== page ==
The heights offered  poor visibility of the pass in such dense brush. 
There's no good place to hunker down and nothing to cover my back.

                  "...In this fort there was constantly about 20 or 25 men besides the spies. The Indians were not so troublesome in the immediate vicinity of Moore's fort, but they were more troublesome lower down on Clinch and Powell's Valley. In August the Wyandots [sic, Wendat] from the north appeared in our vicinity. When out he saw Indian sign. Three persons only were killed in his neighborhood, to wit: John English's wife, Molly and two of her little boys. The Indians retreated down Sandy and they were pursued by the spies as well as the others who remained in the fort to guard it. We were unable to overtake the Indians. They had stole some horses. These are the particular circumstances that I now recollect of. The spies had particular sections allotted to them, where the war paths of the Indians passed, and some time we would not return unless Indian signs were seen for a month, but in August and September the Indians were always most troublesome in stealing, murdering, and burning. The spies below had a running fight with the Indians and they retreated. This was with the lower squads..."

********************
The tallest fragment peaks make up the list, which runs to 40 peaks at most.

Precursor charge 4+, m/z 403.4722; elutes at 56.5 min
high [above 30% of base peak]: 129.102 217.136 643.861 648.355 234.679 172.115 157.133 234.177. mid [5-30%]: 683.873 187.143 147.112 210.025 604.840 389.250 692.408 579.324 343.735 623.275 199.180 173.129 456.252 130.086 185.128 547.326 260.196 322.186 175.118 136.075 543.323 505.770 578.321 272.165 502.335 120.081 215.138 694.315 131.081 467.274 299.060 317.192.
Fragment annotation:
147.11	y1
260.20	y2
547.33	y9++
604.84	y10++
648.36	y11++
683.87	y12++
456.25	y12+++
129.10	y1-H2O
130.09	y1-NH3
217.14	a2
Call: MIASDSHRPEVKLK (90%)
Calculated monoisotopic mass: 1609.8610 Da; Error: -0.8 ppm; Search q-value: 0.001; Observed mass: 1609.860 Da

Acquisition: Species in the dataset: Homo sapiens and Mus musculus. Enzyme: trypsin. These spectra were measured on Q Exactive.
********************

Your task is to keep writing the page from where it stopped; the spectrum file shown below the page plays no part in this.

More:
James Fraley, Clinch Spies c.1779[2]

                  The second goal was to keep my firelock dry.  This I did by loading down in the "settlements" at the base of the trail and applying my mixture of beeswax and turpentine (a waxy paste) around the pan, once the hammer (frizzen) was seated firmly on top (after loading).  I am careful not to get any wax on the strikeface of the hammer.  I then cover the lock with my cow's knee.  I would note that the use of beeswax and turpentine (camphor) rubbed into the barrel also makes an excellent rust preventative.  See my previous post on Period Methods for Cleaning your Firelock.

Greased moccasins lined with an old blanket and a greased cow's knee. 
These are virtually impermeable and keep feet and firelock in working order.

                  My  cow's knee is simply two pieces of scrap leather (from the moccasin project) that are sewn together to fit snugly over the lock.  Mine extends from just behind the swell in the stock (in front) to cover below the thumb escutcheon (in rear)  It is tied in front and back with leather thongs or whangs.  I tie it tight in back and just wrap the thongs around the stock in front.  This way I can pull it on and off to load/fire without taking the who off the firelock.

                 I took with me the following:

Powder Horn